8 Signs You're Suffering from Depression Without Knowing It
8 Signs You Need To Take A Mental-Health Day Right Now
Are you hoarding your ? If you’re like most workaholic Americans, you probably refuse to take a day off unless an unexpected illness forces you to stay home or see a doctor. But those days aren’t just there for when you’re feeling under the weather. Sometimes it’s just as important to take a mental-health day, a day off solely dedicated to giving your psychological and emotional health some TLC, to break away from the draining stress of everyday life—stress which, over time, could lead to major health problems if not properly dealt with.
Unfortunately, however, you may opt to keep your nose to the grindstone instead, not realizing—or wanting to admit—how desperately you need that mental-health day until it’s too late. In fact, mental illness is way more common than you think: According to the National Alliance on Mental Health, about 43.8 million adults in the U.S. experience it in any given year. Only 40 percent of those adults, however, received treatment last year.
“If you had the flu, you would stay home and take care of your physical health. Why wouldn’t you do the same for your mental health?” says Amy Sullivan, Psy.D., director of behavioral medicine, training and research at the Cleveland Clinic. “Mental-health symptoms are often thought of as a weakness, and people may say to get over it or move on. But if you don’t address these mental-health issues, they will consume all other areas of your life. When the mind is healthy, so is the body.”
Truth is, we can all benefit from a day to clear the fog from our heads: “Taking a mental-health day can improve energy, motivation, mood, and one’s ability to manage stress, and time off might actually increase overall productivity rather than decrease it,” says Shannon Byrne, Ph.D., clinical psychologist at Duke University Health System.
But how do you know when to give your brain a break? As things start to become too much for the mind to handle, your body could throw you a number of subtle, but important, hints. Here are eight major clues that it’s time to cash in some time off for a mental-health day.
Overworking yourself mentally can lead to physical exhaustion. Severe exhaustion can lead to two things: the need to sleep all the time, and the inability to fall asleep when you go to bed. And when your sleep suffers, so does your health.
“The part of the brain that interprets our thoughts, feelings, and impulses is particularly sensitive to the impact of sleep,” says Alicia Clark, Psy.D., a licensed clinical psychologist in Washington, D.C. “The average person needs seven to nine hours of sleep per night.” But when you’re consistently facing high stress levels, according to Marra Ackerman, M.D., director of women’s mental health in the department of psychiatry at NYU Langone Health, you can develop insomnia—difficulty falling or staying asleep despite exhaustion.
Taking a rest day to sleep in, take a good, long nap and get to bed early could be just the remedy you need to get your head and body straight again. “Sleep can be a powerful tool in bolstering our cognitive and emotional resources, and a day spent drifting in and out of sleep can be powerfully healing,” says Clark.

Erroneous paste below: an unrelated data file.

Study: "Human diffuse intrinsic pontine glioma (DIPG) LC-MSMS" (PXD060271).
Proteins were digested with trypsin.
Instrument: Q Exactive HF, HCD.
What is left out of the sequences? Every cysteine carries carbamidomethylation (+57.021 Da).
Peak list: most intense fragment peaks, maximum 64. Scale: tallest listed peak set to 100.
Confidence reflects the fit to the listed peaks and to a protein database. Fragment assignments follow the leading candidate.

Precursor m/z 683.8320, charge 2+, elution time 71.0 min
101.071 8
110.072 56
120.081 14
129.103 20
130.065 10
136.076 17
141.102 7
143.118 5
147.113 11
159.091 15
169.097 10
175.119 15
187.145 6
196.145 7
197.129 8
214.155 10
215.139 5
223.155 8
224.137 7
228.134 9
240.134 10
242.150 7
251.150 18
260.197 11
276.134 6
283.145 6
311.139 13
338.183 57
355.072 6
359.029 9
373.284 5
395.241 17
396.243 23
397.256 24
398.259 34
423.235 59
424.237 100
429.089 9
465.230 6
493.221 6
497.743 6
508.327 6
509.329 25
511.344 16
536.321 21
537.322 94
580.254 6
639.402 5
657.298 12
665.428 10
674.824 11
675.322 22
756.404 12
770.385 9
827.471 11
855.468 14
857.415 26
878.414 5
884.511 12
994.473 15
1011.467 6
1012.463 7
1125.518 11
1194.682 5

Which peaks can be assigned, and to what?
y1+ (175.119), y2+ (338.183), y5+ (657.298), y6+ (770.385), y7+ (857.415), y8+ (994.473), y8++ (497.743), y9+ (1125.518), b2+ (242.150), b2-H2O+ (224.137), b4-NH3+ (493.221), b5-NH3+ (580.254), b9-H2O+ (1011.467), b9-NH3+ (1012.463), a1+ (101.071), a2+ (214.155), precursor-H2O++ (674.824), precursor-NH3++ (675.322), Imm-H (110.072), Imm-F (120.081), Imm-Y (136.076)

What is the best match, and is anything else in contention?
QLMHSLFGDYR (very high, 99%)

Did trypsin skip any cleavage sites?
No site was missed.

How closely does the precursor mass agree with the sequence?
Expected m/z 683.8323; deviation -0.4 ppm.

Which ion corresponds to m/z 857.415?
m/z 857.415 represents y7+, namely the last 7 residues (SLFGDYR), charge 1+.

When anxiety knocks at your door, it can show up under a variety of disguises that range from racing thoughts to panic attacks, says Ackerman. It can also lead to physical symptoms like chest tightness, abdominal discomfort, or shortness of breath. If you’re feeling particularly uneasy and you’re having a hard time snapping back into your usual laid-back mood, you might be in need of a mental breather.
“[Taking a mental-health day to] spend time with loved ones or engage in relaxing activities such as massage, yoga, deep breathing, or meditation can reduce anxiety and help improve your performance when you return to work,” says Byrne.
Watch a hot doctor explain whether your anxiety is serious:
Always feeling like a squirrel scrambling to gather its acorns? When there’s just so much going on at work or at home that your brain can’t seem to keep track of anything, it could lead to you make careless mistakes and possibly experience even higher stress levels. Taking a day off from the madness can help you regroup your thoughts and sharpen your focus.
“Concentrating on emotional well-being could allow for some mental rest and improve work-related morale,” says Ackerman. “Practicing mindfulness meditation [during your mental-health day] is one tactic you can use to improve your concentration.”
Related: The Internet Is LOVING How This CEO Responded When His Employee Took A Mental Health Day
Whether it’s personal or office drama dragging you through the mud, an invigorating day of all play and no work can help you reboot. “Watch a funny movie. Spend time with family. Read a book. Do a fun activity, like a craft or hobby. Do anything that makes you feel good about yourself,” says Byrne.